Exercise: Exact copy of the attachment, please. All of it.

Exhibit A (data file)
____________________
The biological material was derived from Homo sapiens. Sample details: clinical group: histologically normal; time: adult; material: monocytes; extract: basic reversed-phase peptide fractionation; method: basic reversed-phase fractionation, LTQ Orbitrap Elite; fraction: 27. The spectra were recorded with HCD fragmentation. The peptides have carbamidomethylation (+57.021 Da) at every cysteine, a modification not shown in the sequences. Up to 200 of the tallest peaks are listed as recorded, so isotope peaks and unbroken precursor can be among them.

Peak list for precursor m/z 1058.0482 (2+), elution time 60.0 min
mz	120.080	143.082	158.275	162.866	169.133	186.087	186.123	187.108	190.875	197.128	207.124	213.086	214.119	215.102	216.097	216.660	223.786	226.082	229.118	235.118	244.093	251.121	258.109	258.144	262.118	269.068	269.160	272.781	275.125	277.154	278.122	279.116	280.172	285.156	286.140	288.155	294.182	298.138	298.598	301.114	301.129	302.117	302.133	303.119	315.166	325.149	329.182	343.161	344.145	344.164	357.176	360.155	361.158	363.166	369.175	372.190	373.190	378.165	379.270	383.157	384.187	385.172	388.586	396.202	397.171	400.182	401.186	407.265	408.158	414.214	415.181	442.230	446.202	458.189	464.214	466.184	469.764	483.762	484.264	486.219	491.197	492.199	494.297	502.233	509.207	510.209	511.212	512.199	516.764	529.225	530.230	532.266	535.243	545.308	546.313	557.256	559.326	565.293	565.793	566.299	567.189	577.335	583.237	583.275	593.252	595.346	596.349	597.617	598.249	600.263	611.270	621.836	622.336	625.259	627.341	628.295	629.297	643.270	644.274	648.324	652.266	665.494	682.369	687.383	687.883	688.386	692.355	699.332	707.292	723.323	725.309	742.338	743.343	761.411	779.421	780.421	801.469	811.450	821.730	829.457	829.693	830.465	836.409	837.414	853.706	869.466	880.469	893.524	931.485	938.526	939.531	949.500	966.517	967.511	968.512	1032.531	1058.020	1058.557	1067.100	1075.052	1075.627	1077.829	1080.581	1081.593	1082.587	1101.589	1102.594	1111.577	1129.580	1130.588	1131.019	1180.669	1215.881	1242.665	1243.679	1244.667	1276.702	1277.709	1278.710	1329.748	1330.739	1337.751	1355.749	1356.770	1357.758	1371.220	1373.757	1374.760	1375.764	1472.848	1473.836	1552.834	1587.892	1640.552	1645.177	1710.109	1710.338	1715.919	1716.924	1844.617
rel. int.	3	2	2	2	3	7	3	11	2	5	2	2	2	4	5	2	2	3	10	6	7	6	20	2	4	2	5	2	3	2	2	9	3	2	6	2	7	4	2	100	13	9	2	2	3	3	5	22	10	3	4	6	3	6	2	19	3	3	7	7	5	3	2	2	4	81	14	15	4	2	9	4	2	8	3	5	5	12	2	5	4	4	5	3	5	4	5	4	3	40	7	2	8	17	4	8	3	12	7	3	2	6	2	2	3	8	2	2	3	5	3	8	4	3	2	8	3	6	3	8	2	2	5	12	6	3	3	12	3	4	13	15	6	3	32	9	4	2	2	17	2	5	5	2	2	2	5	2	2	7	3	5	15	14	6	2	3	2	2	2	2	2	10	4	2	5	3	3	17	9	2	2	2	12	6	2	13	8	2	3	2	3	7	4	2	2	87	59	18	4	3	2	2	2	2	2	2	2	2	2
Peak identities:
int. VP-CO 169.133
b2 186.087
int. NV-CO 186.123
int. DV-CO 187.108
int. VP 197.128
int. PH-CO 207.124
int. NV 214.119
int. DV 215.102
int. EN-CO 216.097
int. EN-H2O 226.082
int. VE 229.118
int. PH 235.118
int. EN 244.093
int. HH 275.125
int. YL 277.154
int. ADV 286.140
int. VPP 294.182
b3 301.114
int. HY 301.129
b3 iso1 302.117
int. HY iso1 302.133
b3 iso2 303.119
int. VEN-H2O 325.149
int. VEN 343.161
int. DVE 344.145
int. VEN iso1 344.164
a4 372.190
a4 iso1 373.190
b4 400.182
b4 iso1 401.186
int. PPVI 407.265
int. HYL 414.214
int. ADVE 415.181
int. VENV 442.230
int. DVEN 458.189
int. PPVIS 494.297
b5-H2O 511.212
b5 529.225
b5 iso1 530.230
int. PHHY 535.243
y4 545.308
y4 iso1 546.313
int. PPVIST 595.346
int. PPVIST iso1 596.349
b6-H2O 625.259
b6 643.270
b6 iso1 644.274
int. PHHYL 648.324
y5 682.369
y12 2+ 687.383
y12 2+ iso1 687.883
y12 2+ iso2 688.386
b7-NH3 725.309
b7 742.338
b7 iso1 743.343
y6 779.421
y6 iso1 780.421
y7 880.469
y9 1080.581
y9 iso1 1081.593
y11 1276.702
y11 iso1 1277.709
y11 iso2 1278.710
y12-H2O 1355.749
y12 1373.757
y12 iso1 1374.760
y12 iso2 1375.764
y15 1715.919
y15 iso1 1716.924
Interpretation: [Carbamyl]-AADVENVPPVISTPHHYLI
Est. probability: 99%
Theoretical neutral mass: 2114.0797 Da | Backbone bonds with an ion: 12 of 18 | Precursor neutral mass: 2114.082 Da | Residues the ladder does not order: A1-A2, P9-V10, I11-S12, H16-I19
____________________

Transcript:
The biological material was derived from Homo sapiens. Sample details: clinical group: histologically normal; time: adult; material: monocytes; extract: basic reversed-phase peptide fractionation; method: basic reversed-phase fractionation, LTQ Orbitrap Elite; fraction: 27. The spectra were recorded with HCD fragmentation. The peptides have carbamidomethylation (+57.021 Da) at every cysteine, a modification not shown in the sequences. Up to 200 of the tallest peaks are listed as recorded, so isotope peaks and unbroken precursor can be among them.

Peak list for precursor m/z 1058.0482 (2+), elution time 60.0 min
mz	120.080	143.082	158.275	162.866	169.133	186.087	186.123	187.108	190.875	197.128	207.124	213.086	214.119	215.102	216.097	216.660	223.786	226.082	229.118	235.118	244.093	251.121	258.109	258.144	262.118	269.068	269.160	272.781	275.125	277.154	278.122	279.116	280.172	285.156	286.140	288.155	294.182	298.138	298.598	301.114	301.129	302.117	302.133	303.119	315.166	325.149	329.182	343.161	344.145	344.164	357.176	360.155	361.158	363.166	369.175	372.190	373.190	378.165	379.270	383.157	384.187	385.172	388.586	396.202	397.171	400.182	401.186	407.265	408.158	414.214	415.181	442.230	446.202	458.189	464.214	466.184	469.764	483.762	484.264	486.219	491.197	492.199	494.297	502.233	509.207	510.209	511.212	512.199	516.764	529.225	530.230	532.266	535.243	545.308	546.313	557.256	559.326	565.293	565.793	566.299	567.189	577.335	583.237	583.275	593.252	595.346	596.349	597.617	598.249	600.263	611.270	621.836	622.336	625.259	627.341	628.295	629.297	643.270	644.274	648.324	652.266	665.494	682.369	687.383	687.883	688.386	692.355	699.332	707.292	723.323	725.309	742.338	743.343	761.411	779.421	780.421	801.469	811.450	821.730	829.457	829.693	830.465	836.409	837.414	853.706	869.466	880.469	893.524	931.485	938.526	939.531	949.500	966.517	967.511	968.512	1032.531	1058.020	1058.557	1067.100	1075.052	1075.627	1077.829	1080.581	1081.593	1082.587	1101.589	1102.594	1111.577	1129.580	1130.588	1131.019	1180.669	1215.881	1242.665	1243.679	1244.667	1276.702	1277.709	1278.710	1329.748	1330.739	1337.751	1355.749	1356.770	1357.758	1371.220	1373.757	1374.760	1375.764	1472.848	1473.836	1552.834	1587.892	1640.552	1645.177	1710.109	1710.338	1715.919	1716.924	1844.617
rel. int.	3	2	2	2	3	7	3	11	2	5	2	2	2	4	5	2	2	3	10	6	7	6	20	2	4	2	5	2	3	2	2	9	3	2	6	2	7	4	2	100	13	9	2	2	3	3	5	22	10	3	4	6	3	6	2	19	3	3	7	7	5	3	2	2	4	81	14	15	4	2	9	4	2	8	3	5	5	12	2	5	4	4	5	3	5	4	5	4	3	40	7	2	8	17	4	8	3	12	7	3	2	6	2	2	3	8	2	2	3	5	3	8	4	3	2	8	3	6	3	8	2	2	5	12	6	3	3	12	3	4	13	15	6	3	32	9	4	2	2	17	2	5	5	2	2	2	5	2	2	7	3	5	15	14	6	2	3	2	2	2	2	2	10	4	2	5	3	3	17	9	2	2	2	12	6	2	13	8	2	3	2	3	7	4	2	2	87	59	18	4	3	2	2	2	2	2	2	2	2	2
Peak identities:
int. VP-CO 169.133
b2 186.087
int. NV-CO 186.123
int. DV-CO 187.108
int. VP 197.128
int. PH-CO 207.124
int. NV 214.119
int. DV 215.102
int. EN-CO 216.097
int. EN-H2O 226.082
int. VE 229.118
int. PH 235.118
int. EN 244.093
int. HH 275.125
int. YL 277.154
int. ADV 286.140
int. VPP 294.182
b3 301.114
int. HY 301.129
b3 iso1 302.117
int. HY iso1 302.133
b3 iso2 303.119
int. VEN-H2O 325.149
int. VEN 343.161
int. DVE 344.145
int. VEN iso1 344.164
a4 372.190
a4 iso1 373.190
b4 400.182
b4 iso1 401.186
int. PPVI 407.265
int. HYL 414.214
int. ADVE 415.181
int. VENV 442.230
int. DVEN 458.189
int. PPVIS 494.297
b5-H2O 511.212
b5 529.225
b5 iso1 530.230
int. PHHY 535.243
y4 545.308
y4 iso1 546.313
int. PPVIST 595.346
int. PPVIST iso1 596.349
b6-H2O 625.259
b6 643.270
b6 iso1 644.274
int. PHHYL 648.324
y5 682.369
y12 2+ 687.383
y12 2+ iso1 687.883
y12 2+ iso2 688.386
b7-NH3 725.309
b7 742.338
b7 iso1 743.343
y6 779.421
y6 iso1 780.421
y7 880.469
y9 1080.581
y9 iso1 1081.593
y11 1276.702
y11 iso1 1277.709
y11 iso2 1278.710
y12-H2O 1355.749
y12 1373.757
y12 iso1 1374.760
y12 iso2 1375.764
y15 1715.919
y15 iso1 1716.924
Interpretation: [Carbamyl]-AADVENVPPVISTPHHYLI
Est. probability: 99%
Theoretical neutral mass: 2114.0797 Da | Backbone bonds with an ion: 12 of 18 | Precursor neutral mass: 2114.082 Da | Residues the ladder does not order: A1-A2, P9-V10, I11-S12, H16-I19